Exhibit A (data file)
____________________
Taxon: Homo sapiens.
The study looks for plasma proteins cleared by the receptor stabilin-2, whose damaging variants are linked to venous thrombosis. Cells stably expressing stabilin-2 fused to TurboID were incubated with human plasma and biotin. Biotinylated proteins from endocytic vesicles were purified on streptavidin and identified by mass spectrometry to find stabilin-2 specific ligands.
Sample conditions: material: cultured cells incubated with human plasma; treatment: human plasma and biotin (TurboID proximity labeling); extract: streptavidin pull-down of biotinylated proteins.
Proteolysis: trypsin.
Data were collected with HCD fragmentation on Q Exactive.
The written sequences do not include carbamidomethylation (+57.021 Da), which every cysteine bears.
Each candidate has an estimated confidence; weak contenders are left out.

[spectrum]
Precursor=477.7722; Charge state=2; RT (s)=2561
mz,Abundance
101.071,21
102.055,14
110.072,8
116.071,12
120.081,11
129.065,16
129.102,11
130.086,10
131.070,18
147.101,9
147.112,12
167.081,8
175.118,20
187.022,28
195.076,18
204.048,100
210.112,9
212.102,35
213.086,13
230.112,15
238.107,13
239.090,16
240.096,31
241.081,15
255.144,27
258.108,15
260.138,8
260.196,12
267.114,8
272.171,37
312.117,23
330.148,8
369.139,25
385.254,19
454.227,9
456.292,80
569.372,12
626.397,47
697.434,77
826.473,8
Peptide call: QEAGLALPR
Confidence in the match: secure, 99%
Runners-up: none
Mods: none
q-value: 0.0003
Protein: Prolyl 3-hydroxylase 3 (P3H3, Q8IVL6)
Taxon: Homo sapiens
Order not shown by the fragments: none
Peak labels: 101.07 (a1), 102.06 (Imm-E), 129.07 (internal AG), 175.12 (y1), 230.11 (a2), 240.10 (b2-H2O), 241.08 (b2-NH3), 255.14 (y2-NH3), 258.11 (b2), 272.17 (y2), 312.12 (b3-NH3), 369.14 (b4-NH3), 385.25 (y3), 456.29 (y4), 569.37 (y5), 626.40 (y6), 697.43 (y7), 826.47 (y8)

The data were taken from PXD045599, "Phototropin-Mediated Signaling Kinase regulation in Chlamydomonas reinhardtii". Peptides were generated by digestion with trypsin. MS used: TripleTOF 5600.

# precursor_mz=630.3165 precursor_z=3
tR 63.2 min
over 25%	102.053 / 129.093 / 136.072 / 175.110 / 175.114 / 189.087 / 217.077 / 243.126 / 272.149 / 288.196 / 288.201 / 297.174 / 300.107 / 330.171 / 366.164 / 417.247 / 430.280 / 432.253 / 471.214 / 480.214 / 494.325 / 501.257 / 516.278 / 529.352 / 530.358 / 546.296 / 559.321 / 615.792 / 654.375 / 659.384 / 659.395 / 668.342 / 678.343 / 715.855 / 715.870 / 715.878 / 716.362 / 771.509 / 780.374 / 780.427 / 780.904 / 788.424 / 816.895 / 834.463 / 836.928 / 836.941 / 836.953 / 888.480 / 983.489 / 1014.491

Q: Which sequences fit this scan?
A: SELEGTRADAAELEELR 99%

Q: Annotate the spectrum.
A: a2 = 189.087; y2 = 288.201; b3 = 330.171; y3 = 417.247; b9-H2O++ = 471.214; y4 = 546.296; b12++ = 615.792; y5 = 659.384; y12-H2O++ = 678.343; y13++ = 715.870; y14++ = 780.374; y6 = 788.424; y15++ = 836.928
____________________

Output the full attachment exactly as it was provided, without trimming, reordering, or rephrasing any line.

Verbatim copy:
Taxon: Homo sapiens.
The study looks for plasma proteins cleared by the receptor stabilin-2, whose damaging variants are linked to venous thrombosis. Cells stably expressing stabilin-2 fused to TurboID were incubated with human plasma and biotin. Biotinylated proteins from endocytic vesicles were purified on streptavidin and identified by mass spectrometry to find stabilin-2 specific ligands.
Sample conditions: material: cultured cells incubated with human plasma; treatment: human plasma and biotin (TurboID proximity labeling); extract: streptavidin pull-down of biotinylated proteins.
Proteolysis: trypsin.
Data were collected with HCD fragmentation on Q Exactive.
The written sequences do not include carbamidomethylation (+57.021 Da), which every cysteine bears.
Each candidate has an estimated confidence; weak contenders are left out.

[spectrum]
Precursor=477.7722; Charge state=2; RT (s)=2561
mz,Abundance
101.071,21
102.055,14
110.072,8
116.071,12
120.081,11
129.065,16
129.102,11
130.086,10
131.070,18
147.101,9
147.112,12
167.081,8
175.118,20
187.022,28
195.076,18
204.048,100
210.112,9
212.102,35
213.086,13
230.112,15
238.107,13
239.090,16
240.096,31
241.081,15
255.144,27
258.108,15
260.138,8
260.196,12
267.114,8
272.171,37
312.117,23
330.148,8
369.139,25
385.254,19
454.227,9
456.292,80
569.372,12
626.397,47
697.434,77
826.473,8
Peptide call: QEAGLALPR
Confidence in the match: secure, 99%
Runners-up: none
Mods: none
q-value: 0.0003
Protein: Prolyl 3-hydroxylase 3 (P3H3, Q8IVL6)
Taxon: Homo sapiens
Order not shown by the fragments: none
Peak labels: 101.07 (a1), 102.06 (Imm-E), 129.07 (internal AG), 175.12 (y1), 230.11 (a2), 240.10 (b2-H2O), 241.08 (b2-NH3), 255.14 (y2-NH3), 258.11 (b2), 272.17 (y2), 312.12 (b3-NH3), 369.14 (b4-NH3), 385.25 (y3), 456.29 (y4), 569.37 (y5), 626.40 (y6), 697.43 (y7), 826.47 (y8)

The data were taken from PXD045599, "Phototropin-Mediated Signaling Kinase regulation in Chlamydomonas reinhardtii". Peptides were generated by digestion with trypsin. MS used: TripleTOF 5600.

# precursor_mz=630.3165 precursor_z=3
tR 63.2 min
over 25%	102.053 / 129.093 / 136.072 / 175.110 / 175.114 / 189.087 / 217.077 / 243.126 / 272.149 / 288.196 / 288.201 / 297.174 / 300.107 / 330.171 / 366.164 / 417.247 / 430.280 / 432.253 / 471.214 / 480.214 / 494.325 / 501.257 / 516.278 / 529.352 / 530.358 / 546.296 / 559.321 / 615.792 / 654.375 / 659.384 / 659.395 / 668.342 / 678.343 / 715.855 / 715.870 / 715.878 / 716.362 / 771.509 / 780.374 / 780.427 / 780.904 / 788.424 / 816.895 / 834.463 / 836.928 / 836.941 / 836.953 / 888.480 / 983.489 / 1014.491

Q: Which sequences fit this scan?
A: SELEGTRADAAELEELR 99%

Q: Annotate the spectrum.
A: a2 = 189.087; y2 = 288.201; b3 = 330.171; y3 = 417.247; b9-H2O++ = 471.214; y4 = 546.296; b12++ = 615.792; y5 = 659.384; y12-H2O++ = 678.343; y13++ = 715.870; y14++ = 780.374; y6 = 788.424; y15++ = 836.928